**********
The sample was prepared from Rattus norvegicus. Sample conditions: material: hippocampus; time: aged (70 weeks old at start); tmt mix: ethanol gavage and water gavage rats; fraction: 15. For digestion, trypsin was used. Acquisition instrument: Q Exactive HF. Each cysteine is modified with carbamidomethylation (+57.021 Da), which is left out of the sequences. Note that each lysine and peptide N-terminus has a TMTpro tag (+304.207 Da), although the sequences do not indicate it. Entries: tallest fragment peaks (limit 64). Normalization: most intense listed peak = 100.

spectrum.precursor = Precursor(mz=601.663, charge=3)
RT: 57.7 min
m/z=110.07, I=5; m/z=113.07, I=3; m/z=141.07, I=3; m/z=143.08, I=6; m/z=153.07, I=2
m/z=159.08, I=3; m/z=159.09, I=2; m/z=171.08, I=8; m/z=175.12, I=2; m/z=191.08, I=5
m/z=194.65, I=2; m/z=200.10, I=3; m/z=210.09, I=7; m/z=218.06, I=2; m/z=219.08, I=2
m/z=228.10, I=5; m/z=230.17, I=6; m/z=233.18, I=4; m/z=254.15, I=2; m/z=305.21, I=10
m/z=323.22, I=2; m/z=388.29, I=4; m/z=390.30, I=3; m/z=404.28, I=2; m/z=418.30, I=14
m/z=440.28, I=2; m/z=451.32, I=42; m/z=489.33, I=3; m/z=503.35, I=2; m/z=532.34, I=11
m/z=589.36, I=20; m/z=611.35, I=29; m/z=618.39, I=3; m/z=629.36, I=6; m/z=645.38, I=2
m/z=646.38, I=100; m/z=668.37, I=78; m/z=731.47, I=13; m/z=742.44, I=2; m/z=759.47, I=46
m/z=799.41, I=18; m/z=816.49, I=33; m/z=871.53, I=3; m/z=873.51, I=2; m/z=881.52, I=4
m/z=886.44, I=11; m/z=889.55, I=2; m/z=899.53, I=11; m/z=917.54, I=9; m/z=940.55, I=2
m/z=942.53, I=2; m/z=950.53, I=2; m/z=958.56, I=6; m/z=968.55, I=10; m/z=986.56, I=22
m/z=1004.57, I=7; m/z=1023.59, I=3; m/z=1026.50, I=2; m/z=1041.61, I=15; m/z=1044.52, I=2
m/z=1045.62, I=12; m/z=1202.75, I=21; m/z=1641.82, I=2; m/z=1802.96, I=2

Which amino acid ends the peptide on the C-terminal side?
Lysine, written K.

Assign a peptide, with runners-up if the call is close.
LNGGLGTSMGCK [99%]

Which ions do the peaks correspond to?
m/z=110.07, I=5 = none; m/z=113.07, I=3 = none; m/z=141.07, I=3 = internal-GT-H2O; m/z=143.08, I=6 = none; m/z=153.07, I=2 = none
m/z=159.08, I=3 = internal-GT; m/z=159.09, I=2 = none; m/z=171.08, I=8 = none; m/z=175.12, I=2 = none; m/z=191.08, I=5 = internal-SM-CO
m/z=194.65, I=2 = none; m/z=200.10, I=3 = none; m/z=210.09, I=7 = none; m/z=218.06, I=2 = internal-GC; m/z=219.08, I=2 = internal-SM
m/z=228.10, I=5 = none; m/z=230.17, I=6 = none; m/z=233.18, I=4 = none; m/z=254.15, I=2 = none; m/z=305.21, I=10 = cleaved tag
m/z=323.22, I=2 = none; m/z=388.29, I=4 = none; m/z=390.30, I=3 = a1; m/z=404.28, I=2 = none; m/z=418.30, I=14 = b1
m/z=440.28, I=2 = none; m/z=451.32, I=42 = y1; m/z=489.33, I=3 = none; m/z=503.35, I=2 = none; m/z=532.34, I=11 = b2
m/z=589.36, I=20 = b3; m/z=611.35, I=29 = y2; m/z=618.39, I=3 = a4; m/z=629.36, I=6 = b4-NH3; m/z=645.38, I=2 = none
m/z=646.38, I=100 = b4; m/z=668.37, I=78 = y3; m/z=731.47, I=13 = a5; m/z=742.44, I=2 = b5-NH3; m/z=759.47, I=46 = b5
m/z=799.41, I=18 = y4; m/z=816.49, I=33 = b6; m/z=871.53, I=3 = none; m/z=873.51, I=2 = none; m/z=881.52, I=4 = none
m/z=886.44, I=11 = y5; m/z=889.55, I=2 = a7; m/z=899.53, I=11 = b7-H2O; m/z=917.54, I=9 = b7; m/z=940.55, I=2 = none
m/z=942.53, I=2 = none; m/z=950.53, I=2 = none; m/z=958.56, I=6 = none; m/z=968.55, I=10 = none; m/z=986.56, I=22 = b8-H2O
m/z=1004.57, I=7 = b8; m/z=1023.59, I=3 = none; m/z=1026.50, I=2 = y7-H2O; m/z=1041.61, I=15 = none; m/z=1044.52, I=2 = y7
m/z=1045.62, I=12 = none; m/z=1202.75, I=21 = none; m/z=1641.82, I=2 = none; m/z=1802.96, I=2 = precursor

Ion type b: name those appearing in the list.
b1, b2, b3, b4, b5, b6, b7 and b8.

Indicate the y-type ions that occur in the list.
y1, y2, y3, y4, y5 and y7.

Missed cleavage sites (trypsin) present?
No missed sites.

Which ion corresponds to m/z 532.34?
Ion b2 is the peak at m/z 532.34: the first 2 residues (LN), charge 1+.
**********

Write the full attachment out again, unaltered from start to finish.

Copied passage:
The sample was prepared from Rattus norvegicus. Sample conditions: material: hippocampus; time: aged (70 weeks old at start); tmt mix: ethanol gavage and water gavage rats; fraction: 15. For digestion, trypsin was used. Acquisition instrument: Q Exactive HF. Each cysteine is modified with carbamidomethylation (+57.021 Da), which is left out of the sequences. Note that each lysine and peptide N-terminus has a TMTpro tag (+304.207 Da), although the sequences do not indicate it. Entries: tallest fragment peaks (limit 64). Normalization: most intense listed peak = 100.

spectrum.precursor = Precursor(mz=601.663, charge=3)
RT: 57.7 min
m/z=110.07, I=5; m/z=113.07, I=3; m/z=141.07, I=3; m/z=143.08, I=6; m/z=153.07, I=2
m/z=159.08, I=3; m/z=159.09, I=2; m/z=171.08, I=8; m/z=175.12, I=2; m/z=191.08, I=5
m/z=194.65, I=2; m/z=200.10, I=3; m/z=210.09, I=7; m/z=218.06, I=2; m/z=219.08, I=2
m/z=228.10, I=5; m/z=230.17, I=6; m/z=233.18, I=4; m/z=254.15, I=2; m/z=305.21, I=10
m/z=323.22, I=2; m/z=388.29, I=4; m/z=390.30, I=3; m/z=404.28, I=2; m/z=418.30, I=14
m/z=440.28, I=2; m/z=451.32, I=42; m/z=489.33, I=3; m/z=503.35, I=2; m/z=532.34, I=11
m/z=589.36, I=20; m/z=611.35, I=29; m/z=618.39, I=3; m/z=629.36, I=6; m/z=645.38, I=2
m/z=646.38, I=100; m/z=668.37, I=78; m/z=731.47, I=13; m/z=742.44, I=2; m/z=759.47, I=46
m/z=799.41, I=18; m/z=816.49, I=33; m/z=871.53, I=3; m/z=873.51, I=2; m/z=881.52, I=4
m/z=886.44, I=11; m/z=889.55, I=2; m/z=899.53, I=11; m/z=917.54, I=9; m/z=940.55, I=2
m/z=942.53, I=2; m/z=950.53, I=2; m/z=958.56, I=6; m/z=968.55, I=10; m/z=986.56, I=22
m/z=1004.57, I=7; m/z=1023.59, I=3; m/z=1026.50, I=2; m/z=1041.61, I=15; m/z=1044.52, I=2
m/z=1045.62, I=12; m/z=1202.75, I=21; m/z=1641.82, I=2; m/z=1802.96, I=2

Which amino acid ends the peptide on the C-terminal side?
Lysine, written K.

Assign a peptide, with runners-up if the call is close.
LNGGLGTSMGCK [99%]

Which ions do the peaks correspond to?
m/z=110.07, I=5 = none; m/z=113.07, I=3 = none; m/z=141.07, I=3 = internal-GT-H2O; m/z=143.08, I=6 = none; m/z=153.07, I=2 = none
m/z=159.08, I=3 = internal-GT; m/z=159.09, I=2 = none; m/z=171.08, I=8 = none; m/z=175.12, I=2 = none; m/z=191.08, I=5 = internal-SM-CO
m/z=194.65, I=2 = none; m/z=200.10, I=3 = none; m/z=210.09, I=7 = none; m/z=218.06, I=2 = internal-GC; m/z=219.08, I=2 = internal-SM
m/z=228.10, I=5 = none; m/z=230.17, I=6 = none; m/z=233.18, I=4 = none; m/z=254.15, I=2 = none; m/z=305.21, I=10 = cleaved tag
m/z=323.22, I=2 = none; m/z=388.29, I=4 = none; m/z=390.30, I=3 = a1; m/z=404.28, I=2 = none; m/z=418.30, I=14 = b1
m/z=440.28, I=2 = none; m/z=451.32, I=42 = y1; m/z=489.33, I=3 = none; m/z=503.35, I=2 = none; m/z=532.34, I=11 = b2
m/z=589.36, I=20 = b3; m/z=611.35, I=29 = y2; m/z=618.39, I=3 = a4; m/z=629.36, I=6 = b4-NH3; m/z=645.38, I=2 = none
m/z=646.38, I=100 = b4; m/z=668.37, I=78 = y3; m/z=731.47, I=13 = a5; m/z=742.44, I=2 = b5-NH3; m/z=759.47, I=46 = b5
m/z=799.41, I=18 = y4; m/z=816.49, I=33 = b6; m/z=871.53, I=3 = none; m/z=873.51, I=2 = none; m/z=881.52, I=4 = none
m/z=886.44, I=11 = y5; m/z=889.55, I=2 = a7; m/z=899.53, I=11 = b7-H2O; m/z=917.54, I=9 = b7; m/z=940.55, I=2 = none
m/z=942.53, I=2 = none; m/z=950.53, I=2 = none; m/z=958.56, I=6 = none; m/z=968.55, I=10 = none; m/z=986.56, I=22 = b8-H2O
m/z=1004.57, I=7 = b8; m/z=1023.59, I=3 = none; m/z=1026.50, I=2 = y7-H2O; m/z=1041.61, I=15 = none; m/z=1044.52, I=2 = y7
m/z=1045.62, I=12 = none; m/z=1202.75, I=21 = none; m/z=1641.82, I=2 = none; m/z=1802.96, I=2 = precursor

Ion type b: name those appearing in the list.
b1, b2, b3, b4, b5, b6, b7 and b8.

Indicate the y-type ions that occur in the list.
y1, y2, y3, y4, y5 and y7.

Missed cleavage sites (trypsin) present?
No missed sites.

Which ion corresponds to m/z 532.34?
Ion b2 is the peak at m/z 532.34: the first 2 residues (LN), charge 1+.